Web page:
When I think of the farm, I think of mud. Limning my husband’s fingernails and encrusting the children’s knees and hair. Sucking at my feet like a greedy newborn on the breast. Marching in boot-shaped patches across the plank floors of the house. There was no defeating it. The mud coated everything. I dreamed in brown. – from Mudbound, page 11 –
Mudbound by Hillary Jordan takes place in rural Mississippi in the 1940’s. The McAllan family – Laura, Henry and their two young daughters, along with Henry’s racist father Pappy – buy land with a downtrodden farm on it, and try to make a go of farming. The Jacksons, their black sharecroppers, are also trying to be successful at farming and hope to be able to buy land someday. But when Henry’s brother Jamie and the Jackson’s son Ronsel return home emotionally damaged from the war, the two families find themselves in a difficult position. Jamie and Ronsel begin to drift into a prohibited friendship fueled by their common experiences as soldiers, and tensions begin to rise.
Everyone in Mudbound carries the baggage of bigotry and racism. Even Laura, who is meant to be the peacemaker, cannot escape the hatred that dwells in her community.
This was not to say that I thought Florence and her family was equal to me and mine. I called her Florence and she called me Miz McAllan. She and Lilly May didn’t use our outhouse, but did their business in the bushes out back. And when we sat down to the noon meal, the two of them ate outside on the porch. – from Mudbound, page 97 –
Jordan constructs her novel in alternating points of view including those of Jamie, Ronsel, Laura, Henry, Hap (Ronsel’s father), and Florence (Ronsel’s mother). The narratives succeed in delivering a variety of different perspectives about the unfolding events.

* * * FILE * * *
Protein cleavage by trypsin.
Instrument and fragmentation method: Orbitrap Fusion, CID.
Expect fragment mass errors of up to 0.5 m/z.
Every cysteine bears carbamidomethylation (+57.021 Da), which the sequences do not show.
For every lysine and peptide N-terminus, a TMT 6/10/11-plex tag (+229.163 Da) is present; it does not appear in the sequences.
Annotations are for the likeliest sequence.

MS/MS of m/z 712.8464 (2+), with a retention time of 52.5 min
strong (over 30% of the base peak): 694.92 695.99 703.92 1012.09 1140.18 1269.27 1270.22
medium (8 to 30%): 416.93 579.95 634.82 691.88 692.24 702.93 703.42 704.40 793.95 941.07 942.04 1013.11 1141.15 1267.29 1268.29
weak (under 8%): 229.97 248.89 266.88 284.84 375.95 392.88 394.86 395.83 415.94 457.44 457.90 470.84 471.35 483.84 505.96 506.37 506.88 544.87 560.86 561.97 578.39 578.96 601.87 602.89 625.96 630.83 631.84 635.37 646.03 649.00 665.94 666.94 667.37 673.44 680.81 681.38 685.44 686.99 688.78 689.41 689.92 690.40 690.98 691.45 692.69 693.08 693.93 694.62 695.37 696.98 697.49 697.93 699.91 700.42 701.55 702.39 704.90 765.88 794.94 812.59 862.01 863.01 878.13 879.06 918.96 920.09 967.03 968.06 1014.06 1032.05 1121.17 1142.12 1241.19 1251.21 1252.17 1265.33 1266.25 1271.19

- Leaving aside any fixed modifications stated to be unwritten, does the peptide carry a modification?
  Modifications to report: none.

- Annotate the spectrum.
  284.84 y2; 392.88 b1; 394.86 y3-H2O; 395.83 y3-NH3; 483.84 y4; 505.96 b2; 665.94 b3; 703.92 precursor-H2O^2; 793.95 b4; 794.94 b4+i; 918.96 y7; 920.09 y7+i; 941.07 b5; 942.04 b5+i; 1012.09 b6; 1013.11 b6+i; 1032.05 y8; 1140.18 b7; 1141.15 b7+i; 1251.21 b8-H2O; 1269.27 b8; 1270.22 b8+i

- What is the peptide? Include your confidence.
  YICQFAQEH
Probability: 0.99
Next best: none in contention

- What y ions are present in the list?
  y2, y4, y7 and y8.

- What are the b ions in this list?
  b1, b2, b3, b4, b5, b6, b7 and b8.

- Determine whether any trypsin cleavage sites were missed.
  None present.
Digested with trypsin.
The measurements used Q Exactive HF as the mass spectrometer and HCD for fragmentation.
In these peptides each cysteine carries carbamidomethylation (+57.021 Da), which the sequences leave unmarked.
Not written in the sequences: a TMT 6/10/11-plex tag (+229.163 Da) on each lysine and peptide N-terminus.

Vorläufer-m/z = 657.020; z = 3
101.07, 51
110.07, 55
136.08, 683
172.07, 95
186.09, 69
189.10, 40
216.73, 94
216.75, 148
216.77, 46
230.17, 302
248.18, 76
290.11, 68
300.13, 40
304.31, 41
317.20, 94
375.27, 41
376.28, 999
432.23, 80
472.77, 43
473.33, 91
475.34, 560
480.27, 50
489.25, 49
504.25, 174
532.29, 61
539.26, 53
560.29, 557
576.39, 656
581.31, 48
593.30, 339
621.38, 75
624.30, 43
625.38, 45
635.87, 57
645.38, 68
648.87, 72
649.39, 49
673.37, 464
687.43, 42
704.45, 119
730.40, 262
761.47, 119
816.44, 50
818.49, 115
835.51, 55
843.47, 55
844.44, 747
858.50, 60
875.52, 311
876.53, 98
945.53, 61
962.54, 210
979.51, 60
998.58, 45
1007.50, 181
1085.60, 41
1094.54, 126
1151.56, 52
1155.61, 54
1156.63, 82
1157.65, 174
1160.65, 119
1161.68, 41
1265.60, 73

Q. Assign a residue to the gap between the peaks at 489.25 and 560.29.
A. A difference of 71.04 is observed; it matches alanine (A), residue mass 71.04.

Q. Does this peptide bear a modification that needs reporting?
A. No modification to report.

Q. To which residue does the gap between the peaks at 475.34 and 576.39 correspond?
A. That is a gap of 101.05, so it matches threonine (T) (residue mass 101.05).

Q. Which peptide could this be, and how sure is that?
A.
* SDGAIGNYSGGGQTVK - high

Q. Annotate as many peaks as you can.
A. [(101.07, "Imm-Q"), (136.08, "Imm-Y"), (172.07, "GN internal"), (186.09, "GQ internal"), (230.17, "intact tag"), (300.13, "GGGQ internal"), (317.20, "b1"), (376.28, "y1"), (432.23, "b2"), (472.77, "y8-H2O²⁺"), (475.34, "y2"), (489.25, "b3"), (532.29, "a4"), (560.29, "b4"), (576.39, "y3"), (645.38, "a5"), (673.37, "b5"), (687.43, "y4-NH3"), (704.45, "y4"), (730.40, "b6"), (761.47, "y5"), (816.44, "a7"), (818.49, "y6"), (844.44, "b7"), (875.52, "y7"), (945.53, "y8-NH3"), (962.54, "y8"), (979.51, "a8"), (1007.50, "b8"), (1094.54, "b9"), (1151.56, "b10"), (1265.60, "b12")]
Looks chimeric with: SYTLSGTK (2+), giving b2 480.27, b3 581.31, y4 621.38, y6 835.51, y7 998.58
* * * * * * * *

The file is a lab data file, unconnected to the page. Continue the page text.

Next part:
I should have loved this novel set in the deep South which explores themes of identity, racism, and betrayal. Instead, I found myself annoyed with the predictability of the story and the mostly stereotypical characters. Pappy, Henry’s hateful father, is so mean and despicable that he comes off as a cardboard character. It comes as no surprise when he is later revealed to be a member of the KKK. Laura’s efforts to stand up to her controlling husband seems contrived by the author to insert a strong female into the mix. Even Jamie, who is one of the more likable characters in the book, is typecast as the stereoptypical damaged soldier who finds solace in alcohol, and of course is the one member of his family who defies the rigid views of his community.
Despite these flaws, Mudbound is a novel whose pages turn effortlessly. It is a familiar story, a bit like watching a train wreck, but I found I wanted to see it unfold if only to see if I had correctly figured out the plot (I did). I found myself a bit horrified by the graphic ending which seemed to be the point. In fact, Jordan does not spare the reader any of the raw hate which surrounded persecution of blacks in the south during this time in history. It is disturbing and uncomfortable.
This novel has captured its share of accolades, including the 2006 Bellwether Prize for fiction, even though it didn’t blow me away. Readers who love Southern fiction, might give this one a try…especially since I seem to be in the minority of those readers who didn’t love the book.
Get some other opinions:
- The Boston Bibliophile
- Reviews by Lola’s Blog
- Medieval Bookworm
- Firefly’s Book Blog
- Lesley’s Book Nook
- Books and Cooks
- The Literate Housewife
- A Bookworm’s World
- Dolce Belleza
- An Adventure in Reading
- Farm Lane Books
- 1 More Chapter
- Bibliophile By the Sea
- So Many Precious Books, So Little Time
Have you reviewed this book? Leave me a link and I’ll add you to the list above.